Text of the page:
Republicans say a public option would have unfair advantages that would drive private insurers out of business. Critics say co-ops would not be genuine public options for health insurance.

Meanwhile, Sen. Orrin Hatch, R-Utah, said he would return to the bargaining sessions to find a bipartisan solution to a health care problem that has long vexed Washington.

"I'm always ready to go back to the bargaining table," Hatch said. "Heck, I've probably helped pass more bipartisan health care legislation than anybody I know."

That legislation, however, seemed likely to strike end-of-life counseling sessions. Former Alaskan Gov. Sarah Palin has called the session "death panels," a label that has drawn rebuke from her fellow Republicans as well as Democrats.

Even so, Sebelius said the proposal was likely to be dropped from the final bill.

"We wanted to make sure doctors were reimbursed for that very important consultation if family members chose to make it, and instead it's been turned into this scare tactic and probably will be off the table," she said. "And that's not good news for the American public and not good news for family members."

Sebelius spoke on CNN's "State of the Union" and ABC's "This Week." Shelby and Conrad appeared on "Fox News Sunday." Hatch was interviewed on "This Week."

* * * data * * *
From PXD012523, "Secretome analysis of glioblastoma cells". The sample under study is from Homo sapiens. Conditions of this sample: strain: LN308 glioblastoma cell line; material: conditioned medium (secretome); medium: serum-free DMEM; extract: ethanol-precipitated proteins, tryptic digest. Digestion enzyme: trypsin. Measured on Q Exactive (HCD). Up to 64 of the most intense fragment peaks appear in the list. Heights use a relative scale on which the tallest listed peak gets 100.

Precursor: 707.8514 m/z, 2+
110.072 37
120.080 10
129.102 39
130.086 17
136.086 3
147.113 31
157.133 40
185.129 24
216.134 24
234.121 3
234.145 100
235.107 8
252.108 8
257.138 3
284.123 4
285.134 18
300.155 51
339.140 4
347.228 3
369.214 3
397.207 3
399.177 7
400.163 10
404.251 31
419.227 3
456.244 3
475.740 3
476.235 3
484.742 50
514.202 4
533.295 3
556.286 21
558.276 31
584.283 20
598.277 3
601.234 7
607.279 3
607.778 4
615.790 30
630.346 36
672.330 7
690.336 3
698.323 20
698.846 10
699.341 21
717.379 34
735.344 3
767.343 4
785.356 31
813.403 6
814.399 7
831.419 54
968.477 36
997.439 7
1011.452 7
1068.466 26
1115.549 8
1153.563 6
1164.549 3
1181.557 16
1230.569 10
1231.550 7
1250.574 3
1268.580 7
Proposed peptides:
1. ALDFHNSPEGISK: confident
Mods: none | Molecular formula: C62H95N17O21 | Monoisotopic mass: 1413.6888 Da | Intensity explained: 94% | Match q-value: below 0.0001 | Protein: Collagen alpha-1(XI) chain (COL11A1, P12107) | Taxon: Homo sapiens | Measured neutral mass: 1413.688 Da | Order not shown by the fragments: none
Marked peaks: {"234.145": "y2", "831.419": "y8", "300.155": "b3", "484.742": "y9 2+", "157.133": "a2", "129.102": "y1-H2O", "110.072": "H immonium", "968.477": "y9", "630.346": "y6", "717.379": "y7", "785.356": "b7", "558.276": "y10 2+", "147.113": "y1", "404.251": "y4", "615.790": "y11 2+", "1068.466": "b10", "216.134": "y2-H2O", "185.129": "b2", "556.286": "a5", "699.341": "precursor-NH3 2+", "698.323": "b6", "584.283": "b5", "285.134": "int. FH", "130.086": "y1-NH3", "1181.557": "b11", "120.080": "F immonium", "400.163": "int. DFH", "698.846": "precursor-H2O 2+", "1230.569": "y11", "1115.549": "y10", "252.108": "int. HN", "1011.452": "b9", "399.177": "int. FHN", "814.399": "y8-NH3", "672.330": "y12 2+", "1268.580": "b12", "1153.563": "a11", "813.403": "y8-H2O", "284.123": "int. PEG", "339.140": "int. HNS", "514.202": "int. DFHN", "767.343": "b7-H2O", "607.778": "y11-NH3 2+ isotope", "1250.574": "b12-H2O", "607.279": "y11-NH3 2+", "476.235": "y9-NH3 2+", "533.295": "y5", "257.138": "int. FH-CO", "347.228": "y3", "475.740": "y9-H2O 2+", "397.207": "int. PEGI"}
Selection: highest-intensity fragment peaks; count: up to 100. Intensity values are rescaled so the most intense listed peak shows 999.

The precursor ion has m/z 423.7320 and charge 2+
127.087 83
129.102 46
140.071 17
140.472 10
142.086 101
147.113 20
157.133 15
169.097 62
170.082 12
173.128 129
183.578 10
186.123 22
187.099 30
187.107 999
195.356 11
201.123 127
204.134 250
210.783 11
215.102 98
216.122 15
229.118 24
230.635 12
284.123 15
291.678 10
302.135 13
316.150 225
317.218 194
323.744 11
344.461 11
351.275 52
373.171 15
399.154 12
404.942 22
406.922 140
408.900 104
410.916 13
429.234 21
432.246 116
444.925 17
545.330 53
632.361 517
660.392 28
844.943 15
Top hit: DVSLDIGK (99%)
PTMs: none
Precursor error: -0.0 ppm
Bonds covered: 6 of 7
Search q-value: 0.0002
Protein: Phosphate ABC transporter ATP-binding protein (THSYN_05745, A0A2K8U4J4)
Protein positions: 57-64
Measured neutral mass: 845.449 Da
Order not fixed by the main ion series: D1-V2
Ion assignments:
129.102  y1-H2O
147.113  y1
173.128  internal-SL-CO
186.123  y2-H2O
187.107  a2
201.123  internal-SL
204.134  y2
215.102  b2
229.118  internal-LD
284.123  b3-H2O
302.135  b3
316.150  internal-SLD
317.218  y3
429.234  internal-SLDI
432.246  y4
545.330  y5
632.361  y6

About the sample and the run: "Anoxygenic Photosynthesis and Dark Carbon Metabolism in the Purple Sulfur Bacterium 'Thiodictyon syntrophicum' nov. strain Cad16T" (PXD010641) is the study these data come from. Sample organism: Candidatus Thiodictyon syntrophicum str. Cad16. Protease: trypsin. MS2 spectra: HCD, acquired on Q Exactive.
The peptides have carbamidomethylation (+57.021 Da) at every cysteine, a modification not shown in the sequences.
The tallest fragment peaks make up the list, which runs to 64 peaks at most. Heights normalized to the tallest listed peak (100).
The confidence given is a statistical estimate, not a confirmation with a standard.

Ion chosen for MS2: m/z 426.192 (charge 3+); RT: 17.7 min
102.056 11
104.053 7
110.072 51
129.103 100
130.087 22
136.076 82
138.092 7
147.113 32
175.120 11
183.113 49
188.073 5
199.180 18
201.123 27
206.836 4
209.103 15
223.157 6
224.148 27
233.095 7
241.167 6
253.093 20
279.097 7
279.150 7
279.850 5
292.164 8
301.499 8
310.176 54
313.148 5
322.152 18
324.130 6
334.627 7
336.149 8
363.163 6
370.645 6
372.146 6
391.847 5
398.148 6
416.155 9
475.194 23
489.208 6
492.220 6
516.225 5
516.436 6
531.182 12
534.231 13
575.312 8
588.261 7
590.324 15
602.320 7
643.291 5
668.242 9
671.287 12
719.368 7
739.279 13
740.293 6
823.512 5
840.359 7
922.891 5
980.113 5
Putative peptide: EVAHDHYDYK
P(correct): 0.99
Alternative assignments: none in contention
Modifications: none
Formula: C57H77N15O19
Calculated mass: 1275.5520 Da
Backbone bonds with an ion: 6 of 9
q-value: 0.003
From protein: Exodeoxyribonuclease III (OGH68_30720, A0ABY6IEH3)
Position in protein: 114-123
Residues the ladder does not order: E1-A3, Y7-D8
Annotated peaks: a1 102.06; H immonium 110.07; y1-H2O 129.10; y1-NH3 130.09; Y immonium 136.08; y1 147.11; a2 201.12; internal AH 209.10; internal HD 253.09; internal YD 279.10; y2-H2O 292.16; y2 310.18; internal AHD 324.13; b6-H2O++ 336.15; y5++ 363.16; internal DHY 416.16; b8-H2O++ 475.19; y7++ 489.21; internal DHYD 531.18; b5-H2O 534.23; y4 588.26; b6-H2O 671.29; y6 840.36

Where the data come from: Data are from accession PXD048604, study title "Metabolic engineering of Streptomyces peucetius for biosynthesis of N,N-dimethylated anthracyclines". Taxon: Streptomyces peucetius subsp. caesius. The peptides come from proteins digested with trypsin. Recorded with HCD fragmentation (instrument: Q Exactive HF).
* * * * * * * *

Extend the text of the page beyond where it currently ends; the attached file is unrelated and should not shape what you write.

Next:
Blue Bunting (855)
Sunday August 16, 2009, 10:36 am
Keep the pressure on! Did YOU write a letter, send a FAX or make a phone call for single payer/public option doay? If you didn't then don't complain.

So, thanks to Rep. Anthony Weiner (D-NY), Speaker Pelosi says she will bring a vote to the floor on single-payer after the recess. Are you all ready to make those phone calls and write those letters?

Nancy's contact info..

Send our speaker an e-mail of encouragement.

Blue Bunting (855)
Sunday August 16, 2009, 10:59 am
COMPARE health care in:



USA videos

I wish Wendell Potter was a household name right now. His message and perspective is arguably as important as any in the country. Potter first came to public attention about a month ago, when he sat down with PBS's Bill Moyers. We learned that he's a former executive at a major health insurance company, who's become a whistleblower, explaining the way the industry "put profits before patients" and is doing everything possible to block health care reform now.